• $r \leftarrow \frac{1}{\MSLB}$ is the number of bag-of-tasks per unit time
• average power consumption becomes $\bar{P} = \sum_i \sum_j z_{ij} \ETC \APC$

## Transformed Linear Program

### Non-Linear Problem

$$\underset{\boldsymbol{\mu},\,\MSLB}{\text{maximize}} \quad \frac{p - c \ELB(\boldsymbol{\mu})}{\MSLB} \\ \begin{array}{ll} \text{subject to:} & \\ \forall i & \sum_j \mu_{ij} = T_i \\ \forall j & F_j \le \MSLB \\ \forall i,j & \mu_{ij} \ge 0 \\ & \frac{\ELB}{\MSLB} \le P_\text{max} \end{array}$$

$$\implies$$

### Linear Problem

$$\underset{\boldsymbol{z},\,r}{\text{maximize}} \quad p r - c \bar{P} \\ \begin{array}{ll} \text{subject to:} &\\ \forall i & \sum_j z_{ij} = T_i r \\ \forall j & \frac{1}{M_j} \sum_i z_{ij} \ETC \le 1 \\ \forall i,j & z_{ij} \ge 0 \\ & r \ge 0 \\ & \bar{P} \le P_\text{max} \end{array}$$

## Algorithm

• solve linear program and compute
$\mu_{ij} = \frac{z_{ij}}{r}$ and $\MSLB = \frac{1}{r}$
• rounding algorithm (per task type)
• rounds the number of tasks of each type assigned to each machine type
• find nearest integer solution while satisfying constraints
• local assignment algorithm (per machine type)
• assign tasks to individual machines
• greedy algorithm to minimize makespan
• recall:
• $z_{ij}$ is average tasks per unit time
• $r$ is number of bag-of-tasks per unit time

## Bounds

• upper bound
• many Pareto efficient solutions to the relaxation of the energy and makespan optimization problem
• maximum profit of all those solutions

## Alternative Objective Formulation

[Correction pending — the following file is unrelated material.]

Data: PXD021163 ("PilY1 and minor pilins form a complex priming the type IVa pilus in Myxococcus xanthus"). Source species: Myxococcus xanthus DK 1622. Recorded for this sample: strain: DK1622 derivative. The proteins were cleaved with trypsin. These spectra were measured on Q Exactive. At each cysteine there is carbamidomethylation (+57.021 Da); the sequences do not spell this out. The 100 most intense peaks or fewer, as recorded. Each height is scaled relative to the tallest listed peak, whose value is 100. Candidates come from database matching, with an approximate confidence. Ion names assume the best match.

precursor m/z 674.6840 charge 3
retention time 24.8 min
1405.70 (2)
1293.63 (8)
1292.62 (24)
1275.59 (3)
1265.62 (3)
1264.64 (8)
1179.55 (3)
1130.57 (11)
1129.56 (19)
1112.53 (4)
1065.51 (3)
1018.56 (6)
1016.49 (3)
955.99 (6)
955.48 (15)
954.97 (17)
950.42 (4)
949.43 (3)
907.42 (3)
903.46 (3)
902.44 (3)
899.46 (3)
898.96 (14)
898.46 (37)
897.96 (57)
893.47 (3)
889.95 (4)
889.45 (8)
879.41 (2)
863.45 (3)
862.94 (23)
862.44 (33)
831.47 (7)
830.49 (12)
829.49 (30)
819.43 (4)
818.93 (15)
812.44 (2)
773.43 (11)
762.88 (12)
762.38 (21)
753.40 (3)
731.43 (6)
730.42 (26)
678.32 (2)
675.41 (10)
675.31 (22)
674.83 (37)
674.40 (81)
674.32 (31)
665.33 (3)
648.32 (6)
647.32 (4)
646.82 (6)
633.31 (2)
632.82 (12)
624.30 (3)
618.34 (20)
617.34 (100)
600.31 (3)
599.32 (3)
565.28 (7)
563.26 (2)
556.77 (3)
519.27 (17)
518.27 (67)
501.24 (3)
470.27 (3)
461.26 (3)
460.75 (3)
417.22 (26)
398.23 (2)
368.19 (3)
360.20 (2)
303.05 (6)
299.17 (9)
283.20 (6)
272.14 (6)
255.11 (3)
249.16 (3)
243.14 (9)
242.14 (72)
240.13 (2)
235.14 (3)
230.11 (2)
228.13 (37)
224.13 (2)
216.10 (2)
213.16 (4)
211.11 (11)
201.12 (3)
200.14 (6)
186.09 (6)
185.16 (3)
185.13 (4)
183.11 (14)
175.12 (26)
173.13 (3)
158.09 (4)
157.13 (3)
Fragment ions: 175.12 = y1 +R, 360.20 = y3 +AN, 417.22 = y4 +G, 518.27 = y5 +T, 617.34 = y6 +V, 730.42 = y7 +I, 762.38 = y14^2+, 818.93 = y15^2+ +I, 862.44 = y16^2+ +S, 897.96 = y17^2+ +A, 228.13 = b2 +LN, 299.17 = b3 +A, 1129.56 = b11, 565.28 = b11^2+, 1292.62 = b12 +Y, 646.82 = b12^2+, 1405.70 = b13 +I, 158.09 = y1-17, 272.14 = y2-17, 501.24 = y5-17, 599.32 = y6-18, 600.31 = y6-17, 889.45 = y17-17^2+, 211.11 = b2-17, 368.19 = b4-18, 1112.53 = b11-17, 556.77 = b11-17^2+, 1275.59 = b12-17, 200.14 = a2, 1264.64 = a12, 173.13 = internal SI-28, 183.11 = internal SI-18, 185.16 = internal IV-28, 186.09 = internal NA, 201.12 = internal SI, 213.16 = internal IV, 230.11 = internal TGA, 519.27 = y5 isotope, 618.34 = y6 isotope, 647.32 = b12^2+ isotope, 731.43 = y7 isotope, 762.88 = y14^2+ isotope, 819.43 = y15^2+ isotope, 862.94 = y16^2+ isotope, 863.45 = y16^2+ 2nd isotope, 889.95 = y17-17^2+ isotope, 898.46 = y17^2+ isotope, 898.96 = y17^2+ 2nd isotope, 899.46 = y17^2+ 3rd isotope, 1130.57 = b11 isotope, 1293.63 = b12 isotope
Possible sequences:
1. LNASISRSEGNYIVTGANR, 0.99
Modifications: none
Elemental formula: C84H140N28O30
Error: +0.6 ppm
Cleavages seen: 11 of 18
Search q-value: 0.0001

• collapse $p$ and $c$ into a single intuitive parameter
• let $E_\text{min}$ be the energy of the minimum energy solution
• let profit ratio $\gamma = \frac{p}{c E_\text{min}}$
• $\gamma$ is unitless
• $\gamma \ge 0$ is realizable
• $\gamma > 1$ ⇒ positive profit is achievable
• recall:
• $p$ is price per bag-of-tasks
• $c$ is cost per unit of energy

## Simulation Setup

• 360 machines each is one of 9 machine types

## Max Profit Solutions

### Sweeping Profit Ratio

Pareto front lower bound

## Max Profit Solutions

### Sweeping Profit Ratio

• recall: $\gamma = \frac{p}{c E_\text{min}}$ is the profit ratio

Pareto front lower bound

▢ profit upper bound (infeasible)

## Max Profit Solutions

### Sweeping Profit Ratio

• recall: $\gamma = \frac{p}{c E_\text{min}}$ is the profit ratio

Pareto front lower bound

▢ profit upper bound (infeasible)

◆ profit lower bound (feasible)

## Max Profit Solutions

### Sweeping Profit Ratio

• recall: $\gamma = \frac{p}{c E_\text{min}}$ is the profit ratio

Pareto front lower bound

▢ profit upper bound (infeasible)

◆ profit lower bound (feasible)

| profit per unit time

## Max Profit Solutions

### Sweeping Profit Ratio

• recall: $\gamma = \frac{p}{c E_\text{min}}$ is the profit ratio

Pareto front lower bound

▢ profit upper bound (infeasible)

◆ profit lower bound (feasible)

| profit per unit time

-- power constraint (55 KW)

## Profit Rate vs Makespan

• profit ratio = 1.2
• Pareto front generation: 173 ms

## Profit Rate vs Makespan

• profit ratio = 1.2
• Pareto front generation: 173 ms
• single max profit solve: 2 ms
• if 1 million tasks: 70 ms

## Relative Profit Rate vs Number of Tasks

• 100 Monte Carlo runs sampling over the task types
• relative decrease in profit = $100 \frac{\mathit{profit}_\text{DL} - \mathit{profit}_\text{full}}{\mathit{profit}_\text{DL}}$
• width of glyphs represent the probability density

## Finishing Times

profit ratio = 1.2

profit ratio = 1.5

• machine type 1 and 2 are less power efficient
• use when price is high thus emphasizing makespan minimization

## Applicability

• millions of tasks and tens of thousands of machines
• scheduler execution times are sub-second
• online batch mode scheduling for uncertain
• execution times
• arrival rates
• schedule to cores instead of machines

## Conclusions

• fast profit maximizing scheduling algorithm
• scalable to very large systems
• provides tight lower and upper bounds on the profit per unit time
• easily applied to online batch mode scheduling